Antioxidant Compound Could Help Prevent Acute Kidney Failure

Antioxidant Compound Could Help Prevent Acute Kidney Failure

by Ishwarya Thyagarajan on Oct 22 2019 6:29 PM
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  • Peroxiredoxin, an antioxidant compound may be helpful in treating kidney injuries
  • It has found to be effective in treating the tissue damage caused by ischemia-reperfusion
  • Peroxiredoxin may also potentially offer options for longer kidney transplant storage
A team of Russian scientists from the Moscow Institute of Physics and Technology, the Institute of Cell Biophysics, and elsewhere have found that peroxiredoxin, an antioxidant compound has been effective in treating kidney injury in mice. Peroxiredoxin has also been found to have the potential to offer longer kidney transplant storage options.


Ischemia-reperfusion and Kidney Failure

The constant inflow of blood is required for the survival of living tissues. Ischemia, the restrictions in blood supply, leads to a shortage of oxygen and nutrients. Tissues could turn more acidic and the permeability of the cell membranes could be impaired because of ischemia. This eventually would cause tissue damage, making the kidney, heart, and nerve tissues most vulnerable.
Upon resumption of blood flow, the reperfusion does not allow for the regeneration of the damaged tissues to take place. Alternatively, the cells would be further harmed because of the oxidative stress caused by the growing concentrations of reactive oxygen species (ROS). Pathologically high counts of ROS may cause apoptosis, a condition where cells self-destruct.

Ischemia could be caused by constriction of the blood vessel, variations in heart rate or blood pressure, blood loss and trauma.

A key factor in organ pathologies is ischemia-reperfusion syndrome, which leads to death in half of the cases with acute renal failure when it affects the kidneys.


Treating with Antioxidants

In the tissue damage caused by ischemia-reperfusion, there is oxidative stress involved and therefore, treatment using antioxidants would be a promising option. The oxidative stress is reduced by these compounds, which lower the ROS concentration.

Antioxidant enzymes from the peroxiredoxins family have been used by the Russian research team in their recent study. These enzymes reduce the level of the ROSs called peroxides in addition to playing a role in cell signaling.

Peroxiredoxin 6, also known as PRDX6, is the most sought after among the six known enzymes from the peroxiredoxins family. PRDX6 has the ability to neutralize both organic and inorganic peroxides in large numbers.


Effectiveness of Peroxiredoxin 6

In order to demonstrate the efficiency of the enzyme in treating kidney ischemia-reperfusion treatment, the injury was modeled in mice by the research team.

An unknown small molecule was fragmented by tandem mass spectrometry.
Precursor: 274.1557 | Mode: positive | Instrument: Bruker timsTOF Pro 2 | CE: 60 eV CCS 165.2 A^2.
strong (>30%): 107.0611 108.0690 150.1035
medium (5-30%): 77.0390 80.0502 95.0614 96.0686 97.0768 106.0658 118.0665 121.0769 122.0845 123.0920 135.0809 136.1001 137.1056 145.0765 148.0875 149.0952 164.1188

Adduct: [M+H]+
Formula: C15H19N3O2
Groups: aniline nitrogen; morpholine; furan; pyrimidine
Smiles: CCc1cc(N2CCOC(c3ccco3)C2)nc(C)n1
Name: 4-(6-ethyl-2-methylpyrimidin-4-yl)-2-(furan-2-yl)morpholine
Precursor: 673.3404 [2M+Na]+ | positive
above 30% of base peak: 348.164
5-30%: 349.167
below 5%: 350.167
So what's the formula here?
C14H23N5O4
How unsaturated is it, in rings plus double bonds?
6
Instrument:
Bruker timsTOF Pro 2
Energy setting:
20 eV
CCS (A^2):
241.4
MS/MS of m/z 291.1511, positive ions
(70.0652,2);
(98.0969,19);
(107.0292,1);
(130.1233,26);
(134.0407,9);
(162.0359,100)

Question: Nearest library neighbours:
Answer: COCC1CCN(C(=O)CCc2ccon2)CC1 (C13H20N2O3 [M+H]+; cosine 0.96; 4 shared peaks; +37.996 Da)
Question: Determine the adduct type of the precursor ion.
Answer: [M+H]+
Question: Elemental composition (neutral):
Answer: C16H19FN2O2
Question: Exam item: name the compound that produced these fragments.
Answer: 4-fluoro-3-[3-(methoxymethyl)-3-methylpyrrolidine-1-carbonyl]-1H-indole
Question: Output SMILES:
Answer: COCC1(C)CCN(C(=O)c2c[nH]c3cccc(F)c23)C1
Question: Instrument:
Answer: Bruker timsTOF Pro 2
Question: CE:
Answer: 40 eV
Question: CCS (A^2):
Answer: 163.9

The survival rates of the group of animals that received PRX6 treatment were compared with those that did not. 3 of the 5 mice that received a PRX6 infusion 15 minutes prior to ischemia survived by day four, whereas only 1 in 5 from the other group remained alive by the same time.

Edema, vessels are swollen with blood in the kidneys, degenerated renal tubal alongside the higher concentration of kidney damage markers and transcription factors that could be accountable for inflammation development were present in the untreated mice induced with ischemia-reperfusion. On the other hand, the changes, pathological and morphological in nature, displayed by the kidneys of the test animals that received PRX6, were much smaller.

A mutant version of the enzyme synthesized by the research team was used with the aim of ruling out the possibility that the PRX6 benefits and peroxide suppression are unrelated. Despite sharing the same structure, PRX6 does not affect the peroxide levels. No positive effect on mice survival was noted following the administration of mutant enzyme 15 minutes before ischemia. The therapeutic effect, therefore, is the result of the compound's ability to keep peroxides in check.

The study, which appears in Cell and Tissue Research, has reported that survival rates tripled in test animals treated with the chemical prior to sustaining an ischemia-reperfusion injury.

The senior author of the study Mars Sharapov of MIPT and the Institute of Cell Biophysics said, “We observed the intravenously infused PRX6 in the animals’ bloodstream, under kidney ischemia-reperfusion. That is, it did not enter the cells. Despite this, PRX6 effectively neutralized the peroxides that were released by the cells into the extracellular environment. This suppressed oxidative stress and apoptotic cell death, resulting in significantly less tissue damage,” commenting on the team’s findings.